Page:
(Internal quotations and citations omitted).

It is not unusual for the statute of limitations to be an issue in complex commercial litigation. Contact Schlam Stone & Dolan partner John Lundin at jlundin@schlamstone.com if you or a client have questions regarding whether claims are barred by the statute of limitations.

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Posted: December 12, 2017

Cause of Action for Damage to RMBS Trust Occurs Where Trust is Located

On December 5, 2017, the First Department issued a decision in Deutsche Bank Natl. Trust Co. v. Barclays Bank PLC, 2017 NY Slip Op. 08459, holding that a cause of action for damage to an RMBS trust accrues where the trust is located, explaining:

In 2013, plaintiff commenced the two above-captioned actions, each solely in plaintiff’s capacity as trustee of one of two trusts. In each action, plaintiff asserts, as relevant to this appeal, a cause of action for breach of contract based on each defendant’s alleged breaches of the representations and warranties it had made in connection with the sale, in 2007, of the residential mortgage-backed securities that are pooled in the relevant trust. Each defendant moved to dismiss the action against it, arguing, in pertinent part, that, because plaintiff’s principal place of business is in California, plaintiff’s contractual claim is barred by California’s four-year statute of limitations, pursuant to the borrowing statute (CPLR 202), although it is conceded that the claims would be timely under New York’s six-year statute of limitations. Upon defendants’ respective appeals from Supreme Court’s denial of this aspect of their motions, we reverse.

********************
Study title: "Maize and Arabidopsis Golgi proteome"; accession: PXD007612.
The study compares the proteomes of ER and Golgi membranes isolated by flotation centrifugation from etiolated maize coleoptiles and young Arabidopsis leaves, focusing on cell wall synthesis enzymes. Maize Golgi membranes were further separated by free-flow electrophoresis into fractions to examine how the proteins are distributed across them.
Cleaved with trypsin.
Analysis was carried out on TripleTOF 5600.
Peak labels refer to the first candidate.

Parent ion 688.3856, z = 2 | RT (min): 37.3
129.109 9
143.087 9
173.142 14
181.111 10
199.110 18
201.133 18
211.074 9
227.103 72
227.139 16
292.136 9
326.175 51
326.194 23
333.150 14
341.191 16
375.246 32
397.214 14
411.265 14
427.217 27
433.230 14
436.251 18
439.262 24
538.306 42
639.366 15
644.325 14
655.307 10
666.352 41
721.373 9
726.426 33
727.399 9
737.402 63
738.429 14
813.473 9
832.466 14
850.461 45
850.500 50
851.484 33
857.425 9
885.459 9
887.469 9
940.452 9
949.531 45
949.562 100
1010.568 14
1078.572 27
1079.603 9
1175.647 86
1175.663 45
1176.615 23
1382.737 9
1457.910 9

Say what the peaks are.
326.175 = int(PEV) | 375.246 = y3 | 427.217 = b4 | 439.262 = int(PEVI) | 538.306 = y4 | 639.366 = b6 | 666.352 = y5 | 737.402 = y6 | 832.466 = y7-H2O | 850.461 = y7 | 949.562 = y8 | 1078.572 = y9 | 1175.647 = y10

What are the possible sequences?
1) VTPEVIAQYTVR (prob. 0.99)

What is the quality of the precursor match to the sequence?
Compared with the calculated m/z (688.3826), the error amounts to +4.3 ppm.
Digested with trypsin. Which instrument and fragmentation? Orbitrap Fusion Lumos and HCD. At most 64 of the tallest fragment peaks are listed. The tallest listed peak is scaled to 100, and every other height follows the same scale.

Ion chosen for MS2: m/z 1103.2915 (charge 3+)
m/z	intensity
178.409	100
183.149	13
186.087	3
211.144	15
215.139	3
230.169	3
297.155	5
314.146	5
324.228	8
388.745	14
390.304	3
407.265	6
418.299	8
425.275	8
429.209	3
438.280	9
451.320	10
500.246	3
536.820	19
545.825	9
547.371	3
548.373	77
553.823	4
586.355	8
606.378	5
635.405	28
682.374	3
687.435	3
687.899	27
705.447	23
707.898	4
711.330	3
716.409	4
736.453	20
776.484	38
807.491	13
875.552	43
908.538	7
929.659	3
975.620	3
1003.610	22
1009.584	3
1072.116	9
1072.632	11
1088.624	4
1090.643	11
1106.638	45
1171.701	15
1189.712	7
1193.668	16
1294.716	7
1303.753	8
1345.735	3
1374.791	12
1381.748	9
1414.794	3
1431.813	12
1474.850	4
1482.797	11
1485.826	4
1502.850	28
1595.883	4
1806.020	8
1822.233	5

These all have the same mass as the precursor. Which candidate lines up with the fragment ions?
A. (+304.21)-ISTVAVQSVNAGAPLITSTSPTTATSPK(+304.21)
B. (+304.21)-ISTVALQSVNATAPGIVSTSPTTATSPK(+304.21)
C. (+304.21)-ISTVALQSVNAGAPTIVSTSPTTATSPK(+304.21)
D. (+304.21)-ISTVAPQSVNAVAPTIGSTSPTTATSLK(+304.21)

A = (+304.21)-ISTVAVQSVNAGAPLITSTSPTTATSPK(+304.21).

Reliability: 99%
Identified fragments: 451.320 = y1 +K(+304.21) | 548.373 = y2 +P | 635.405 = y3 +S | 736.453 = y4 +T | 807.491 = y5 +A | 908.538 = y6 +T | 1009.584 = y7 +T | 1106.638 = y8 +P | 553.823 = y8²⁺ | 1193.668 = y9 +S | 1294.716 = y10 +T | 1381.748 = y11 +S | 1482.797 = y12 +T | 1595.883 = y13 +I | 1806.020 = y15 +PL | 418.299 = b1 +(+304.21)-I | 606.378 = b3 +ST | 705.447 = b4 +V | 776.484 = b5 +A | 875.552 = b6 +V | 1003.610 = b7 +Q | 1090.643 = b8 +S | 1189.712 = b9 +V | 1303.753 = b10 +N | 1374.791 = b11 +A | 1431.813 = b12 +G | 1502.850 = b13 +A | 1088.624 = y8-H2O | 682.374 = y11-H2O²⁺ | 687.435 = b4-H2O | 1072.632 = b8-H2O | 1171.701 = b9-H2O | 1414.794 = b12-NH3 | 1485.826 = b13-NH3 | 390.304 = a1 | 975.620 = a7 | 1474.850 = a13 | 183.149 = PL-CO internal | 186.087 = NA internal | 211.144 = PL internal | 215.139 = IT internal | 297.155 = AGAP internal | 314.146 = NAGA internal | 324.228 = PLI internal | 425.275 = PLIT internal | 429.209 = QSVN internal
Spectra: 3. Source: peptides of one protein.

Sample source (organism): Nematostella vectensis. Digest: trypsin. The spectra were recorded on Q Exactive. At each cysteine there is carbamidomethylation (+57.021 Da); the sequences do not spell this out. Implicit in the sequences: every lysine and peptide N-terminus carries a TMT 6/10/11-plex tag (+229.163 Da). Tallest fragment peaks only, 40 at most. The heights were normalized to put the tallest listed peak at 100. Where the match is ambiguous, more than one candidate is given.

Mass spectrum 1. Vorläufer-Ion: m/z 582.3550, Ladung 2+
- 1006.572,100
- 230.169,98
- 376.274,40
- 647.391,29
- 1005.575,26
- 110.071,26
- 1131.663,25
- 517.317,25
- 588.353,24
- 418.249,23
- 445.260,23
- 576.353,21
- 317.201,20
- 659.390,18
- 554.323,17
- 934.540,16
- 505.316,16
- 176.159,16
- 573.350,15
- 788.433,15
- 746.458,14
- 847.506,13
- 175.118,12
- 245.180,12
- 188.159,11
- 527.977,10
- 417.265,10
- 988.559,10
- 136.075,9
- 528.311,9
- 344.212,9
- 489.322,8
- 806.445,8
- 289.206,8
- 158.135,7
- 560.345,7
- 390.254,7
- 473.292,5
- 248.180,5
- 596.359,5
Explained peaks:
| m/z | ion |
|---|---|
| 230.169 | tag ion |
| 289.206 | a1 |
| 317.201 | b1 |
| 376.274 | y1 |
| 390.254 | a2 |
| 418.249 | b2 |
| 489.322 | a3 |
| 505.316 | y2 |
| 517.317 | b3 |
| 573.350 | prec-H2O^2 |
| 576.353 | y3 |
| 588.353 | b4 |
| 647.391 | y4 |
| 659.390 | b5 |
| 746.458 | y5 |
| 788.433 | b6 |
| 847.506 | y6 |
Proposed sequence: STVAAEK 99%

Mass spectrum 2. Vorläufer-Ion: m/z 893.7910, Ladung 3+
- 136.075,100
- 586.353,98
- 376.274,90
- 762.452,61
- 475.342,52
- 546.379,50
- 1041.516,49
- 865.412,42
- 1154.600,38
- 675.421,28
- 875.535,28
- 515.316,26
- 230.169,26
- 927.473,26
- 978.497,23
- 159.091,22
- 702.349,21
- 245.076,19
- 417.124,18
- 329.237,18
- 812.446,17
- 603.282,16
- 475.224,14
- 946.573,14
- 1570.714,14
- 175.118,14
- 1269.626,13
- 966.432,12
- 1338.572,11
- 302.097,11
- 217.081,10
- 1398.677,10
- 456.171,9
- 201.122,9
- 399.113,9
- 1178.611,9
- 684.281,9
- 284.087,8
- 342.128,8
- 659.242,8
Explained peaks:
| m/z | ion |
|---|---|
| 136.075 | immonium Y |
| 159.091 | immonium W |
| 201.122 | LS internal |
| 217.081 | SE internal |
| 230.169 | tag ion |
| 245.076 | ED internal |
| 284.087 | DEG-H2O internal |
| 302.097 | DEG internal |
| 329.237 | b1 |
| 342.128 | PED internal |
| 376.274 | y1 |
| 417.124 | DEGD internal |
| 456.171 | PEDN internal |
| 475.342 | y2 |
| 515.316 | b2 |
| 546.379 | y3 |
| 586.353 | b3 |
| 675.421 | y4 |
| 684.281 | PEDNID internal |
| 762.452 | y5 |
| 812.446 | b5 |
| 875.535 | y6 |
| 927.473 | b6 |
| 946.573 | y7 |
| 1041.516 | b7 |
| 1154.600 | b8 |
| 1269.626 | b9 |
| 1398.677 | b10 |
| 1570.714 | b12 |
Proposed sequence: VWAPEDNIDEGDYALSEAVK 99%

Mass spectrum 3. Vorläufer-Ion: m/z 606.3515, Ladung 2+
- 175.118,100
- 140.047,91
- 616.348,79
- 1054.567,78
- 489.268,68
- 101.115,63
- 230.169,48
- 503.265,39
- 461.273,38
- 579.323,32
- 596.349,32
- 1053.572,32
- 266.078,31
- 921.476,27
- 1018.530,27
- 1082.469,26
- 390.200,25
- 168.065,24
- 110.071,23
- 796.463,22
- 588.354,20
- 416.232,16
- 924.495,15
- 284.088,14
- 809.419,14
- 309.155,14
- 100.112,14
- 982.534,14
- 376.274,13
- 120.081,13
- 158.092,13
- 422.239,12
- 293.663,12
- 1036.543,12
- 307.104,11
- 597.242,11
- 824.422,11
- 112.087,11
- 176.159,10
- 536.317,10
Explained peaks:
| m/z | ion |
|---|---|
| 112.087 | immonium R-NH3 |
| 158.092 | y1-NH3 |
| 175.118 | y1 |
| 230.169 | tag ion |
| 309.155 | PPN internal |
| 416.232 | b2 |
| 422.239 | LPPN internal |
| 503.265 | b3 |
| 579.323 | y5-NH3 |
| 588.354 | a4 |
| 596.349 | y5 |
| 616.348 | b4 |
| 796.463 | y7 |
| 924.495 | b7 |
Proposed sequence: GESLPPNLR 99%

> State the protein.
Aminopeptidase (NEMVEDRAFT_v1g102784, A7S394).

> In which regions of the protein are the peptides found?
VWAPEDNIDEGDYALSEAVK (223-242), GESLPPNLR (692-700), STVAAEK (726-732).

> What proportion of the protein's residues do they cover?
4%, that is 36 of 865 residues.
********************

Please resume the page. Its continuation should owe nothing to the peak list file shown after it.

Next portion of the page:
CPLR 202 requires that an action brought by a nonresident plaintiff, based upon a cause of action accruing without the state, be timely under the respective statutes of limitations of both New York and the place without the state where the cause of action accrued. In Global Fin. Corp. v Triarc Corp., the Court of Appeals set forth the general rule that, in cases where (as here) the alleged injury is purely economic, a cause of action is deemed, for purposes of CPLR 202, to have accrued in the jurisdiction of the plaintiff’s residence.

Plaintiff, a California domiciliary, argues that the plaintiff-residence rule of Global Financial — a case in which the plaintiff was a corporation suing to recover for an injury to itself — should not be applied here, where plaintiff is suing solely in its capacity as trustee of the subject trusts. Rather, plaintiff argues that we should apply the multi-factor test used in Maiden v Biehl, which also dealt with a trustee-plaintiff, to determine where the injury occurred. However, we need not decide whether the plaintiff-residence rule or the multi-factor test applies in this context because, even under the multi-factor test, we find that the injury/economic impact was felt in California and the claims are thus deemed to have accrued there.

Initially, it is undisputed that the domiciles of the trust beneficiaries, which are in various jurisdictions, do not provide a workable basis for determining the place of accrual. As to the New York choice-of-law clauses of the relevant agreements, because these provisions do not expressly incorporate the New York statute of limitations, they cannot be read to encompass that limitation period. By contrast, the subject trust in each action comprises a pool of mortgage loans, originated by California lenders and encumbering California properties, either exclusively (in the Barclays case) or predominantly (in the HSBC case), and, as previously discussed, administered in California by plaintiff, a California-based trustee. Further, it is undisputed that the relevant pooling and servicing agreement (PSA) for each trust contemplates the payment of state taxes, if any, in California. To the extent the physical location of the notes memorializing the securitized mortgage loans has relevance to the analysis, each trust’s PSA contemplates that the notes may be maintained in California, but neither contemplates maintaining the notes in New York.